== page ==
The A380 andare not yet in the same situation, however: The A380 backlog is stronger, even taking into account that a significant part of the non-Emirates orders could disappear. But Airbus at least has more time and some prospect that the market will eventually pick up. It can hope that Emirates will eventually want to replace the 140 aircraft and add to its existing fleet. And it has plans in reserve for a revamped A380neo that it could pull out to make the offering more attractive to other airlines.
But for the 747, the going is quickly getting really tough. Because of lower-than-expected demand for large commercial passenger and freighter aircraft and slower-than-expected growth of global freight traffic, Boeing says it will cancel “previous plans to return to a production rate of 1.0 aircraft per month beginning in 2019.”
However, the Volga-Dnepr agreement for as many as 20 aircraft, announced at the Farnborough Airshow, has not turned out to be as much of a potential lifeline as it first appeared. By the time of the announcement, the carrier had already taken four of the aircraft announced in the package, while others are believed to be aircraft that were previously deferred by other carriers such as Atlas, or unsold aircraft already built.
A letter of intent from Iran Air to purchase Boeing aircraft is also believed to include 747-8s, but that deal has not been finalized and is caught up in a political debate in the U.S. Congress.
Before its latest decision not to increase production again in 2019, Boeing’s original plan was to have produced a total of 1,574 aircraft between 1969 and the end of 2020. The decision to stay at the six-aircraft-per-year rate has reduced the program accounting quantity to 1,555 aircraft, which—together with lower anticipated revenues from future sales and higher costs associated with producing fewer airplanes—resulted in a $1.2 billion deferred production cost charge to the program. Boeing says the adjusted program accounting quantity includes 32 undelivered aircraft, currently scheduled to be produced through 2019.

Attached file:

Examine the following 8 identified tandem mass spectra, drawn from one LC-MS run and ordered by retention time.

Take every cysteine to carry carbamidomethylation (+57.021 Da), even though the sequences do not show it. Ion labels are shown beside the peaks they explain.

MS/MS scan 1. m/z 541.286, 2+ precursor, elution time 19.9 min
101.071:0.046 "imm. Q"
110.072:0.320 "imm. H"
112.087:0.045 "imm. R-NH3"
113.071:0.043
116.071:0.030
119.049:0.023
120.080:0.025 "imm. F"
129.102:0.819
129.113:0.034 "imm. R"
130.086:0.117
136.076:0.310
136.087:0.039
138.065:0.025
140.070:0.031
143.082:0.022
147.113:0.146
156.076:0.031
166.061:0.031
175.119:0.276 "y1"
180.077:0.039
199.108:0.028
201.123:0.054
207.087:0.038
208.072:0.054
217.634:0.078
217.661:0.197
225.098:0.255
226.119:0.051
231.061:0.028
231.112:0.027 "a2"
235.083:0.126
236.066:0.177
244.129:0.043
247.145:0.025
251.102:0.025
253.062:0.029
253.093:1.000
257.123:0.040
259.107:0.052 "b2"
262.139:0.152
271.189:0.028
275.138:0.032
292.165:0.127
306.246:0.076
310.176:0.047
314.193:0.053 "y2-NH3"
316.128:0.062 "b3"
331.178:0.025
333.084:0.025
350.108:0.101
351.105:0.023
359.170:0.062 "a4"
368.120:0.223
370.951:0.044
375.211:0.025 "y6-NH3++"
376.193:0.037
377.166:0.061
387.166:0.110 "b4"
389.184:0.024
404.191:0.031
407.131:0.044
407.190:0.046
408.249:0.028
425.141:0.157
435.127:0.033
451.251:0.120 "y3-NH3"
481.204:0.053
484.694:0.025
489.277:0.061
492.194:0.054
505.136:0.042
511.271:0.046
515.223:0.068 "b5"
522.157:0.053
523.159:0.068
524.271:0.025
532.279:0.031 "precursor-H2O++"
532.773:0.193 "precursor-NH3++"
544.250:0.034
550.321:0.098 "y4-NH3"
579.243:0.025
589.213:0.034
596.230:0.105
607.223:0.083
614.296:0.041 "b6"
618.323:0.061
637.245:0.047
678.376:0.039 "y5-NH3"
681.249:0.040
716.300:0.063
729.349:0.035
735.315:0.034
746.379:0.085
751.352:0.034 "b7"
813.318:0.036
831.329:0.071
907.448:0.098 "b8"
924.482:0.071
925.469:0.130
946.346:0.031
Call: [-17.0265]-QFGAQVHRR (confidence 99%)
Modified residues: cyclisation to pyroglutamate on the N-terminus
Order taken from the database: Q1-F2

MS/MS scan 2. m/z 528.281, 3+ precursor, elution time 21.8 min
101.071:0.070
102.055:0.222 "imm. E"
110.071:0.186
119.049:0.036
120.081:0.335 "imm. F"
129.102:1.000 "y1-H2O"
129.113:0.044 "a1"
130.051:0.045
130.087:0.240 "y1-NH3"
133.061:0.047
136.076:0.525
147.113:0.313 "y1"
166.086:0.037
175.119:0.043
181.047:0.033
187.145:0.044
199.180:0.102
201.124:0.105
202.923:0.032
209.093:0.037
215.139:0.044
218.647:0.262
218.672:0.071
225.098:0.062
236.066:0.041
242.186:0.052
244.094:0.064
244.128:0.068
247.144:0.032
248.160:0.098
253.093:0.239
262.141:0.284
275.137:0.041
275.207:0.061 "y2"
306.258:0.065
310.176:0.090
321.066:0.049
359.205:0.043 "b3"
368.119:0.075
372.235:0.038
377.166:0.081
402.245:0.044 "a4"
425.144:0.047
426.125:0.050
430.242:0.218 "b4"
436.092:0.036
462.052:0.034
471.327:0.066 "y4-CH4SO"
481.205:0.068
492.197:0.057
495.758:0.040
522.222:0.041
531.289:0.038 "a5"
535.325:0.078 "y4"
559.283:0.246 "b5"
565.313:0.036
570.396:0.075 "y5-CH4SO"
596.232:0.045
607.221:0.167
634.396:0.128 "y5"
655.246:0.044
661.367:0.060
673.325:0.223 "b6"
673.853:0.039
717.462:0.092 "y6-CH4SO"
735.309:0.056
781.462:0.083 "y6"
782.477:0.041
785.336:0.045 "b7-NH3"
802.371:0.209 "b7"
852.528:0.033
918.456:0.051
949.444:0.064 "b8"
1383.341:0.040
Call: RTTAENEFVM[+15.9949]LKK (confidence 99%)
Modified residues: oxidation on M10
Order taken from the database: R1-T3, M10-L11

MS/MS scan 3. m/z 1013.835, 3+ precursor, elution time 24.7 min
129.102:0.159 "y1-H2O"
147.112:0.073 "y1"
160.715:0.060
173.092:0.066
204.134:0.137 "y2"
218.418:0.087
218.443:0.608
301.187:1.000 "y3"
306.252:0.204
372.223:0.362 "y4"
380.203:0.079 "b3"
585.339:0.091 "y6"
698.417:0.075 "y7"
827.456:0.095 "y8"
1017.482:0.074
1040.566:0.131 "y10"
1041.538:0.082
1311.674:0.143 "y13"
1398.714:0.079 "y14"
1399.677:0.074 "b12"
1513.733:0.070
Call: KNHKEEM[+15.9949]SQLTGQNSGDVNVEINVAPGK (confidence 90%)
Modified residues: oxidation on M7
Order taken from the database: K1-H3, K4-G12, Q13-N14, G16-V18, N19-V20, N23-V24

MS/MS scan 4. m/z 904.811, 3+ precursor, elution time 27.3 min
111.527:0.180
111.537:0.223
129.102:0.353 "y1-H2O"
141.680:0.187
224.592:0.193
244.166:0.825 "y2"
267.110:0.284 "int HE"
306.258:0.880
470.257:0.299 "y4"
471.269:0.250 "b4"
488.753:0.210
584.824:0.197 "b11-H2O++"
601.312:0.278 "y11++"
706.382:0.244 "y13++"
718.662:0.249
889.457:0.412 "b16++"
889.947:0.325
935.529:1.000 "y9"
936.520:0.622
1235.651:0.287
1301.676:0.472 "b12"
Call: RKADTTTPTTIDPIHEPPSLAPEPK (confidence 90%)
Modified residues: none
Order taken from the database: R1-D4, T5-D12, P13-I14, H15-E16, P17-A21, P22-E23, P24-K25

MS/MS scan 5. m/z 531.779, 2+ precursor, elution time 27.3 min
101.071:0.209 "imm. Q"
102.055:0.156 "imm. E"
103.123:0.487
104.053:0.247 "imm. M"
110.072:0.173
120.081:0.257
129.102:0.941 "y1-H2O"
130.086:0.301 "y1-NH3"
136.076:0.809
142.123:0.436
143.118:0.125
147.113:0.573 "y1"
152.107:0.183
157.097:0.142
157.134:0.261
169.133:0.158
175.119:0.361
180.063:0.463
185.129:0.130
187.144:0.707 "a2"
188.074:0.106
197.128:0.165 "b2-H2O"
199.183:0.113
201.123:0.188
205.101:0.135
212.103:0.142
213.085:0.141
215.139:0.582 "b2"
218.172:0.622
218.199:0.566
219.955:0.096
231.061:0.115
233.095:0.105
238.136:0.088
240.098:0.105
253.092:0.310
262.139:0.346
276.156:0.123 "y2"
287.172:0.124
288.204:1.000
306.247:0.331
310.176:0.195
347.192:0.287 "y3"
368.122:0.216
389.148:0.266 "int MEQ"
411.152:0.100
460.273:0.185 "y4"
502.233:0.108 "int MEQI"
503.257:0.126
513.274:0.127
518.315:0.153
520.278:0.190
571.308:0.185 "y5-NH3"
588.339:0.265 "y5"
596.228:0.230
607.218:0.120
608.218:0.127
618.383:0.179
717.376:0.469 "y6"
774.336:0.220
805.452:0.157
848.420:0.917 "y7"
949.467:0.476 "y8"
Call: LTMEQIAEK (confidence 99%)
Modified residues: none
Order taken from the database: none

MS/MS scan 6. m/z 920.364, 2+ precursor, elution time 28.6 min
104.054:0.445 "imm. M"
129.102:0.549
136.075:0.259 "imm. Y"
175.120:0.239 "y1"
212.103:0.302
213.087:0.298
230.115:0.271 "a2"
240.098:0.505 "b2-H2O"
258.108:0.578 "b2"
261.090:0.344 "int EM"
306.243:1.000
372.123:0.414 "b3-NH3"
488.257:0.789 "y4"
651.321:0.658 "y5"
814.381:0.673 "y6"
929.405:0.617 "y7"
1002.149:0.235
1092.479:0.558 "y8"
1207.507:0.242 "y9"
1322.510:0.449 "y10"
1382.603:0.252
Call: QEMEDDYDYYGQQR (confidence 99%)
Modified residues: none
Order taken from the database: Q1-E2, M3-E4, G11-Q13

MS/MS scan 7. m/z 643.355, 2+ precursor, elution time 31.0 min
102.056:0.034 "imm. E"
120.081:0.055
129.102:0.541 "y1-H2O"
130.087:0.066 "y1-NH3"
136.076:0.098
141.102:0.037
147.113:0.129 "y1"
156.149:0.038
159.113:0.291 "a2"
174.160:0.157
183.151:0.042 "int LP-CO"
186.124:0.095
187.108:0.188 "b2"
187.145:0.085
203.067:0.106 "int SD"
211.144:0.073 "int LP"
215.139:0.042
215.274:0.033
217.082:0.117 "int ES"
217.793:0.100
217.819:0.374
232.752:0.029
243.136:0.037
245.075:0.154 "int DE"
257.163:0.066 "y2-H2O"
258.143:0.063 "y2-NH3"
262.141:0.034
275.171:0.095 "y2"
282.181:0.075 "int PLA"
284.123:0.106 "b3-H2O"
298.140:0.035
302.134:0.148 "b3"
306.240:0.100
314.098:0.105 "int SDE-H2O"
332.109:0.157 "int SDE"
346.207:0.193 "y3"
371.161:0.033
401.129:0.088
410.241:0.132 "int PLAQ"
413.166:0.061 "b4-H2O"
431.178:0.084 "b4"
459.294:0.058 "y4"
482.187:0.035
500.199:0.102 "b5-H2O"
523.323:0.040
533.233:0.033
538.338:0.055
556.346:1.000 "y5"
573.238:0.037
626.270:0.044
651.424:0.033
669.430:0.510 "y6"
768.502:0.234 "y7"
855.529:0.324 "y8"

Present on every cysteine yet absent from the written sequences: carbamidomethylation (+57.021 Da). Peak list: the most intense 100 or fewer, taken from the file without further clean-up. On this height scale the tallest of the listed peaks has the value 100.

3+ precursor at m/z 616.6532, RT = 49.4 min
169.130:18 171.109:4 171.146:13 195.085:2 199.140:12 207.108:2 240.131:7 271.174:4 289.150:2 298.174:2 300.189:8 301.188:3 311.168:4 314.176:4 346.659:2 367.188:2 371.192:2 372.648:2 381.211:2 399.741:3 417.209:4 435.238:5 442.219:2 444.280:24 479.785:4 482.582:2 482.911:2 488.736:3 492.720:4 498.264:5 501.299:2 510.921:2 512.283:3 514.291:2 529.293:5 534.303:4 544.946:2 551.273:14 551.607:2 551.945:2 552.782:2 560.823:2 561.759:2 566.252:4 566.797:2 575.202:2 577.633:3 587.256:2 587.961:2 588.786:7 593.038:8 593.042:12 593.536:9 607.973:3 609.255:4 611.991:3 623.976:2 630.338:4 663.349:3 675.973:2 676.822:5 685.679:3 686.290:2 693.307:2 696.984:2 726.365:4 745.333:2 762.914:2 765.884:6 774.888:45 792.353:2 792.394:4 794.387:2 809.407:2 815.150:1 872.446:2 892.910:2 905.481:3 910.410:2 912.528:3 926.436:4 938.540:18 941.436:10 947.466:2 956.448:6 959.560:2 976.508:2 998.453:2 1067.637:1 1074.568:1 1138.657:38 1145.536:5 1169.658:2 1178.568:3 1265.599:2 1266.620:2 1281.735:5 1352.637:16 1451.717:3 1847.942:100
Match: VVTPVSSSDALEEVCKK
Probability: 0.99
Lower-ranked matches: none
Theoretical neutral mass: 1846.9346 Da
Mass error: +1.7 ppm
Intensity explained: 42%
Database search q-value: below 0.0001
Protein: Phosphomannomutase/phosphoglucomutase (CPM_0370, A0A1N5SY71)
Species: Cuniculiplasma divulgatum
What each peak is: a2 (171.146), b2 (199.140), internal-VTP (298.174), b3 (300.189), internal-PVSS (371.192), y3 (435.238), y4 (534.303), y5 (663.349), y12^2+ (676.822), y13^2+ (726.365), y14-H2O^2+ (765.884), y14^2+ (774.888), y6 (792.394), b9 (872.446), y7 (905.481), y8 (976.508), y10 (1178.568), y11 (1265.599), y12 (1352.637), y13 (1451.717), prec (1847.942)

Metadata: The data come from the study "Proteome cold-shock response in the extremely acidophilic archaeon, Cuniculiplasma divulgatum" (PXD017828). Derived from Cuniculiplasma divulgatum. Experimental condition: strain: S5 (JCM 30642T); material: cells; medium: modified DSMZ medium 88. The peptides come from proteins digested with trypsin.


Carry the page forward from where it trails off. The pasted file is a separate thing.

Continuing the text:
Despite stepping up 747-8 marketing efforts, the firm order backlog has shrunk to just 21 aircraft and, with a roughly 2% decline in the air cargo market seen earlier in 2016 against longer-term hopes for 3% growth over the year, the program appears to be increasingly living on borrowed time. Boeing has also continued to try to reduce 747 program costs by merging several manufacturing activities with the 767, the production rate for which is expected to rise to 2.5 per month in late 2017 as assembly of thetanker derivative steps up.
Confirming the increasing pressures on the line, Boeing says it has “a number of completed aircraft in inventory as well as unsold production positions and [remains] focused on obtaining additional orders and implementing cost-reduction efforts.” The manufacturer adds: “If we are unable to obtain sufficient orders and/or market, production and other risks cannot be mitigated, we could record additional losses that may be material, and it is reasonably possible that we could decide to end production of the 747.”
The path to the latest warning about the long-term future of the 747-8 began in April 2013, when Boeing announced it would cut the 747 build rate to 1.75 per month from two. Later that year, it announced a further reduction to 1.5 per month. Although this seemed bleak then, many recalled that the 747 had survived even leaner times in the past. No aircraft were delivered in 2010 during the transition from the 747-400 to the 747-8, but the first true market-driven slack period stretched from 2004 to 2009 when, averaged out over that interval, just over 13 aircraft were delivered per year.
In late 2014, with the backlog continuing to shrink, Boeing decided it would again slow the production rate, reducing it to 1.3 aircraft by September 2015. Even this was not enough to hold the line, though, and in May 2015, before the latest reductions had even been implemented, the company revealed plans to slow the line again, to one aircraft per month by 2016. It was subsequently forced to take the rate to its lowest sustainable figure of 0.5 per month, which will be reached by September.
To reduce costs and retain skilled workers while the 747 rate was reduced, Boeing implemented a plan to merge major portions of the 747 and 767 programs. The plan is to fully integrate major functions of the two programs—including empennage assembly on the same line—by the end of the third quarter of this year.
In addition, largely at the instigation of Triumph Aerostructures, the longtime builder of the 747’s fuselage panels, Boeing announced in 2015 that it will bring the work in-house. Boeing still plans to transition the work to its facility in Macon, Georgia, wherefuselage skins were previously made. Although originally targeted at 2018, the fuselage panel work is now scheduled to transfer to Macon in the third quarter of 2019—effectively around the time the 747 line could be closed down altogether.